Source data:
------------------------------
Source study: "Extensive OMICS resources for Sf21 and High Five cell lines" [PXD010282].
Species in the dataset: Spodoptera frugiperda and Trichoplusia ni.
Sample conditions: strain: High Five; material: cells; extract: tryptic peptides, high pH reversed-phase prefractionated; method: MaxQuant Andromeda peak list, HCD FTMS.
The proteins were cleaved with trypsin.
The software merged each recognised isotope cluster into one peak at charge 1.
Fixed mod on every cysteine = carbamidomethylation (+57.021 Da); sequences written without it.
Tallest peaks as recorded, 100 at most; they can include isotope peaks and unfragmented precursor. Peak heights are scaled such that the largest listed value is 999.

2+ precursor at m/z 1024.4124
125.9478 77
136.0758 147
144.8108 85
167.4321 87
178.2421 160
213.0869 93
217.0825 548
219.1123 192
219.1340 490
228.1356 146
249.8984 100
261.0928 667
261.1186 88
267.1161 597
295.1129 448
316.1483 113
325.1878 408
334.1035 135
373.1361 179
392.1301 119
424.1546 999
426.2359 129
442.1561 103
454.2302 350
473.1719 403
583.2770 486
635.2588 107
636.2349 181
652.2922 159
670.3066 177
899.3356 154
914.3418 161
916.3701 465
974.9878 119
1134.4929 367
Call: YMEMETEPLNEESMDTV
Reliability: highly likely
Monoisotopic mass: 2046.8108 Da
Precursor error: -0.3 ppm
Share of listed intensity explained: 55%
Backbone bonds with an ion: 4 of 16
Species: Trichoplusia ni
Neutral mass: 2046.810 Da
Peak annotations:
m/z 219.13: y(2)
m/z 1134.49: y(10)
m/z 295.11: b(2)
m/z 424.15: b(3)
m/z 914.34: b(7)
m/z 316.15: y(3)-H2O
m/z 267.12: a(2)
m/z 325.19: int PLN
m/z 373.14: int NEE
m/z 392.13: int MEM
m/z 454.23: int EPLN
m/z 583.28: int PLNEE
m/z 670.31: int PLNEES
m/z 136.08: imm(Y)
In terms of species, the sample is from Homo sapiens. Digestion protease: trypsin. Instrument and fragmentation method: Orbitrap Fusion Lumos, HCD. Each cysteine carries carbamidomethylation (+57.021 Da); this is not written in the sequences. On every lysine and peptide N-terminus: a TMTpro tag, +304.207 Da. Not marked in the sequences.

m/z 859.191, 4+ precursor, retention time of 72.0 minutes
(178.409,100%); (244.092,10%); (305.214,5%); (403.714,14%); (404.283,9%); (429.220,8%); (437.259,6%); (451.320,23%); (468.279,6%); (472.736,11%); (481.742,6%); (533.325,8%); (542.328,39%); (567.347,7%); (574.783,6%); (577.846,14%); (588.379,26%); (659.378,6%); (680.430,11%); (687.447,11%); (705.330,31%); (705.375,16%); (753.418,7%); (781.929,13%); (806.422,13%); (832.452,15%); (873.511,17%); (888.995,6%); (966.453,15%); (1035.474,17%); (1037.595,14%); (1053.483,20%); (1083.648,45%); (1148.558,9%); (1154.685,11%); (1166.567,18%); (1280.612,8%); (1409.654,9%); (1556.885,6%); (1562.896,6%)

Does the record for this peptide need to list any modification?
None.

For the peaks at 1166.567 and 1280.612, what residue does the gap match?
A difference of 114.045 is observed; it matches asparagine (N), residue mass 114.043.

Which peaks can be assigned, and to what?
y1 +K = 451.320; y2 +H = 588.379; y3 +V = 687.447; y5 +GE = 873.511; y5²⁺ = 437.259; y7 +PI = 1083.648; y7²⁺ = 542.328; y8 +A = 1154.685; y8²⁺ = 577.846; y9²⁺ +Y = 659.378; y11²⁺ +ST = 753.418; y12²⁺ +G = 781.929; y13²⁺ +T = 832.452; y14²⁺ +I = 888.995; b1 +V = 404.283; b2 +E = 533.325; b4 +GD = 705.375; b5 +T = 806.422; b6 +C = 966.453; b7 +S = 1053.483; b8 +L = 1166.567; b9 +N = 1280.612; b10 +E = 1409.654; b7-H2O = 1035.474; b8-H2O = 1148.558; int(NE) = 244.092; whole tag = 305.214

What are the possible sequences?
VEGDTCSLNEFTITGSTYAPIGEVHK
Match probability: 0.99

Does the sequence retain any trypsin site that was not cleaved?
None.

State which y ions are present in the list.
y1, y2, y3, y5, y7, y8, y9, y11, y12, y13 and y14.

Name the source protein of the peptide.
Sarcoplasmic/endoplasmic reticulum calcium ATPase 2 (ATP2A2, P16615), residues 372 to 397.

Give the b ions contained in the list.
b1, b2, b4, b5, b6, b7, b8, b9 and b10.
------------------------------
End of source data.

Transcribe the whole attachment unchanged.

Source study: "Extensive OMICS resources for Sf21 and High Five cell lines" [PXD010282].
Species in the dataset: Spodoptera frugiperda and Trichoplusia ni.
Sample conditions: strain: High Five; material: cells; extract: tryptic peptides, high pH reversed-phase prefractionated; method: MaxQuant Andromeda peak list, HCD FTMS.
The proteins were cleaved with trypsin.
The software merged each recognised isotope cluster into one peak at charge 1.
Fixed mod on every cysteine = carbamidomethylation (+57.021 Da); sequences written without it.
Tallest peaks as recorded, 100 at most; they can include isotope peaks and unfragmented precursor. Peak heights are scaled such that the largest listed value is 999.

2+ precursor at m/z 1024.4124
125.9478 77
136.0758 147
144.8108 85
167.4321 87
178.2421 160
213.0869 93
217.0825 548
219.1123 192
219.1340 490
228.1356 146
249.8984 100
261.0928 667
261.1186 88
267.1161 597
295.1129 448
316.1483 113
325.1878 408
334.1035 135
373.1361 179
392.1301 119
424.1546 999
426.2359 129
442.1561 103
454.2302 350
473.1719 403
583.2770 486
635.2588 107
636.2349 181
652.2922 159
670.3066 177
899.3356 154
914.3418 161
916.3701 465
974.9878 119
1134.4929 367
Call: YMEMETEPLNEESMDTV
Reliability: highly likely
Monoisotopic mass: 2046.8108 Da
Precursor error: -0.3 ppm
Share of listed intensity explained: 55%
Backbone bonds with an ion: 4 of 16
Species: Trichoplusia ni
Neutral mass: 2046.810 Da
Peak annotations:
m/z 219.13: y(2)
m/z 1134.49: y(10)
m/z 295.11: b(2)
m/z 424.15: b(3)
m/z 914.34: b(7)
m/z 316.15: y(3)-H2O
m/z 267.12: a(2)
m/z 325.19: int PLN
m/z 373.14: int NEE
m/z 392.13: int MEM
m/z 454.23: int EPLN
m/z 583.28: int PLNEE
m/z 670.31: int PLNEES
m/z 136.08: imm(Y)
In terms of species, the sample is from Homo sapiens. Digestion protease: trypsin. Instrument and fragmentation method: Orbitrap Fusion Lumos, HCD. Each cysteine carries carbamidomethylation (+57.021 Da); this is not written in the sequences. On every lysine and peptide N-terminus: a TMTpro tag, +304.207 Da. Not marked in the sequences.

m/z 859.191, 4+ precursor, retention time of 72.0 minutes
(178.409,100%); (244.092,10%); (305.214,5%); (403.714,14%); (404.283,9%); (429.220,8%); (437.259,6%); (451.320,23%); (468.279,6%); (472.736,11%); (481.742,6%); (533.325,8%); (542.328,39%); (567.347,7%); (574.783,6%); (577.846,14%); (588.379,26%); (659.378,6%); (680.430,11%); (687.447,11%); (705.330,31%); (705.375,16%); (753.418,7%); (781.929,13%); (806.422,13%); (832.452,15%); (873.511,17%); (888.995,6%); (966.453,15%); (1035.474,17%); (1037.595,14%); (1053.483,20%); (1083.648,45%); (1148.558,9%); (1154.685,11%); (1166.567,18%); (1280.612,8%); (1409.654,9%); (1556.885,6%); (1562.896,6%)

Does the record for this peptide need to list any modification?
None.

For the peaks at 1166.567 and 1280.612, what residue does the gap match?
A difference of 114.045 is observed; it matches asparagine (N), residue mass 114.043.

Which peaks can be assigned, and to what?
y1 +K = 451.320; y2 +H = 588.379; y3 +V = 687.447; y5 +GE = 873.511; y5²⁺ = 437.259; y7 +PI = 1083.648; y7²⁺ = 542.328; y8 +A = 1154.685; y8²⁺ = 577.846; y9²⁺ +Y = 659.378; y11²⁺ +ST = 753.418; y12²⁺ +G = 781.929; y13²⁺ +T = 832.452; y14²⁺ +I = 888.995; b1 +V = 404.283; b2 +E = 533.325; b4 +GD = 705.375; b5 +T = 806.422; b6 +C = 966.453; b7 +S = 1053.483; b8 +L = 1166.567; b9 +N = 1280.612; b10 +E = 1409.654; b7-H2O = 1035.474; b8-H2O = 1148.558; int(NE) = 244.092; whole tag = 305.214

What are the possible sequences?
VEGDTCSLNEFTITGSTYAPIGEVHK
Match probability: 0.99

Does the sequence retain any trypsin site that was not cleaved?
None.

State which y ions are present in the list.
y1, y2, y3, y5, y7, y8, y9, y11, y12, y13 and y14.

Name the source protein of the peptide.
Sarcoplasmic/endoplasmic reticulum calcium ATPase 2 (ATP2A2, P16615), residues 372 to 397.

Give the b ions contained in the list.
b1, b2, b4, b5, b6, b7, b8, b9 and b10.